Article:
These days I rely on my phone for the time, I try to remember my watch but don't worry overmuch if I forget it; increasingly I've noticed that I am doing the same with my camera. It seems that after only ten years of manufacture the mobile phone camera has all but superceded the domestic camera (and the watch).
For domestic photographers ease of use and good enough are all that is required and the global user base of mobile phone users have already decided the future of the domestic camera and it lies with the current range of camera phones whose microchip controlled point and shoot have a picture quality adequate for making an A3 colour page and where ease of use is simply a given.
Candid reportage photography began with the arrival of the 35mm miniature Leica camera, and like it's predecessor the camera phone has excelled as the nightmare stalker of private lives and guilty parties. Domestic photography can be characterised as personal, often intimate and usually consensual, but the personal snapshots by US soldiers taken in Abu Ghraib prison were an early demonstration of how private phone pictures could also be relied upon as evidence for criminal prosecutions in the highest judicial courts.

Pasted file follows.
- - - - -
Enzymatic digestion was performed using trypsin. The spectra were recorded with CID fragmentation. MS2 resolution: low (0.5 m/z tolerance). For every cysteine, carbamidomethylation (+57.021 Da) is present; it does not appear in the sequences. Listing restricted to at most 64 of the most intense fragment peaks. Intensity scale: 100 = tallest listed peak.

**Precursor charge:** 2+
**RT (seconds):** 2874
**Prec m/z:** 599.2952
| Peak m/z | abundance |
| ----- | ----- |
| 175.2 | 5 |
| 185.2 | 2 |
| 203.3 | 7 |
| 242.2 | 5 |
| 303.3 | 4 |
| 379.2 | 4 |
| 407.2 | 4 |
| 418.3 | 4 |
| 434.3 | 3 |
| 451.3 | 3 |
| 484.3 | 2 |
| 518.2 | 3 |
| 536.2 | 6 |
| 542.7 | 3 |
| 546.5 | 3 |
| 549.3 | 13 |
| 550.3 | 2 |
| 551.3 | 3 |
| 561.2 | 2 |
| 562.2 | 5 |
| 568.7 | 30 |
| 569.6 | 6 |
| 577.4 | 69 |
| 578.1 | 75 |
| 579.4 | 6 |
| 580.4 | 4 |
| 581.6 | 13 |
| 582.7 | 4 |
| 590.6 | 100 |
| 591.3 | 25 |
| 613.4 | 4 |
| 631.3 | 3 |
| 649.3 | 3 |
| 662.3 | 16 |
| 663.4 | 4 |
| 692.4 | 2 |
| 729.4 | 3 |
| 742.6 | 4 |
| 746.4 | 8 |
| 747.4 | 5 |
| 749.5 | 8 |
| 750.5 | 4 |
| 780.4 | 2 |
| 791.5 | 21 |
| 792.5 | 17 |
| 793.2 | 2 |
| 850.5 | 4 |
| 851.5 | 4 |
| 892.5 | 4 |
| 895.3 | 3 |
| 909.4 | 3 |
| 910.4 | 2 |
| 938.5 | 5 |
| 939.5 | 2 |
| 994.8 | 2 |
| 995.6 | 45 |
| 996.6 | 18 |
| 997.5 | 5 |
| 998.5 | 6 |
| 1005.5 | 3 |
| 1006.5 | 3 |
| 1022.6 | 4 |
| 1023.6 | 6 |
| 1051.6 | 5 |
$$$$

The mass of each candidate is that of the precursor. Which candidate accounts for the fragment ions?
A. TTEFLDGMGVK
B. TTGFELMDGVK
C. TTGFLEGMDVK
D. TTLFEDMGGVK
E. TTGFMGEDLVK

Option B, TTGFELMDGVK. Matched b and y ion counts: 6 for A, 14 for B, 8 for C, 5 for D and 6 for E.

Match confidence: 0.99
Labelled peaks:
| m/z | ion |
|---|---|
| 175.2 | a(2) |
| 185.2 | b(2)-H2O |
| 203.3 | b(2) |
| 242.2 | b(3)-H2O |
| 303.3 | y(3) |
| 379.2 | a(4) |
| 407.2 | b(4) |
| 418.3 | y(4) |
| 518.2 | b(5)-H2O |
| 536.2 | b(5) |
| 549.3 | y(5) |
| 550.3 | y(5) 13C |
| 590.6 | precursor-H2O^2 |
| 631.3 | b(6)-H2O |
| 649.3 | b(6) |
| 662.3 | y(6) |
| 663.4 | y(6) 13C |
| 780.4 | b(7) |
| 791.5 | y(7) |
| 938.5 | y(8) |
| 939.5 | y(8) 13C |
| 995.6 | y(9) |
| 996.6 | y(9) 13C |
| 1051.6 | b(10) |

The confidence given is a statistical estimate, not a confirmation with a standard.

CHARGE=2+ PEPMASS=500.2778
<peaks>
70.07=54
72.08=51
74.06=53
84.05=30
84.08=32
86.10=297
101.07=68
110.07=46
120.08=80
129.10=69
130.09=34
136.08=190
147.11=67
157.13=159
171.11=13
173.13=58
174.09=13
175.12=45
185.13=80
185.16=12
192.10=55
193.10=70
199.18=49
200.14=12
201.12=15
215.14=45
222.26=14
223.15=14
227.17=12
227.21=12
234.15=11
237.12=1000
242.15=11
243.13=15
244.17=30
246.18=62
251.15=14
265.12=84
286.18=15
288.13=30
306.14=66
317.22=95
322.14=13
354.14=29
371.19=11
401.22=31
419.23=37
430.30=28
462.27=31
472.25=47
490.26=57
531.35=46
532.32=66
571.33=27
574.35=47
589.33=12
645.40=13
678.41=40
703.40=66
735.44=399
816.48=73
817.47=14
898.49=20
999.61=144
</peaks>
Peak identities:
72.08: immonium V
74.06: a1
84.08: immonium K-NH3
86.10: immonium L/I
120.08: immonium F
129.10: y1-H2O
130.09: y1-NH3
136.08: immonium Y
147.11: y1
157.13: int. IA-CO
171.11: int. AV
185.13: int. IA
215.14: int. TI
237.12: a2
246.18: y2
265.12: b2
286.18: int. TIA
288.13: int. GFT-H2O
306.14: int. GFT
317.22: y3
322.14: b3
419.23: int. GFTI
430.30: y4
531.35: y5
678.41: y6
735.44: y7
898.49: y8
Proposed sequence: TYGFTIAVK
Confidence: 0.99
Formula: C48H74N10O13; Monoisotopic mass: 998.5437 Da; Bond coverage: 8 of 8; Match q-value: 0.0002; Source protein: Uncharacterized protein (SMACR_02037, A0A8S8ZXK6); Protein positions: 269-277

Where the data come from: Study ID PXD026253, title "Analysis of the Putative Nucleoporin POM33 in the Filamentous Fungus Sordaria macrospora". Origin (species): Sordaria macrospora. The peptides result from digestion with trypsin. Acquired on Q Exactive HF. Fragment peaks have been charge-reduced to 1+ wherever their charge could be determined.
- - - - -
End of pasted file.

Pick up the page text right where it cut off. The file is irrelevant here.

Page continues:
The cultural implications are interesting but there is also an archival question.
While the first uses of digital photography were for micro and astrophotography, the digital revolution was also seen as the savior of classical chemical photography, which had earlier been declared doomed to irreversible chemical decay with an estimated half life, for all the archives of the history of photography, measured in centuries.
Domestic photography has also shared in this ultimate stability, but ironically I suspect that the domestic record will for other reasons be historically short. Snapshots will no longer be stuffed into shoe boxes, find their way to storage and eventual rediscovery, instead the new digital picture files will probably have the same half life as the user's hard drive, measured in decades at best.
Perhaps there is no great loss here and environmentally the saving of all that plastic,paper and silver can only be a good thing, but nonetheless the loss of those shiny little picture memories which we can rediscover, paste in an album, prop on a shelf or pin to a board is a loss I still have difficulty adjusting to.
Perhaps in compensation for this short practical life is the new immediacy with which people share their snapshots, no longer kept at home in a box or cupboard, they are carried with the phone for showing on the bus, train or plane and alongside this sharing is the giving of snapshots, now transformed by their "sending" where the list of recipients of pictures of newborns, birthdays, marriages and deaths is only limited by an address book.
Maholy-Nagy, one of the most visionary of twentieth century artists, remarked that "the illiterate of the future will be those who can not use a camera". Today the camera phone offers the most democratic picture making tool in the history of photography and while requiring no more than a couple of keyboard strokes to take a picture, we still struggle for universal literacy.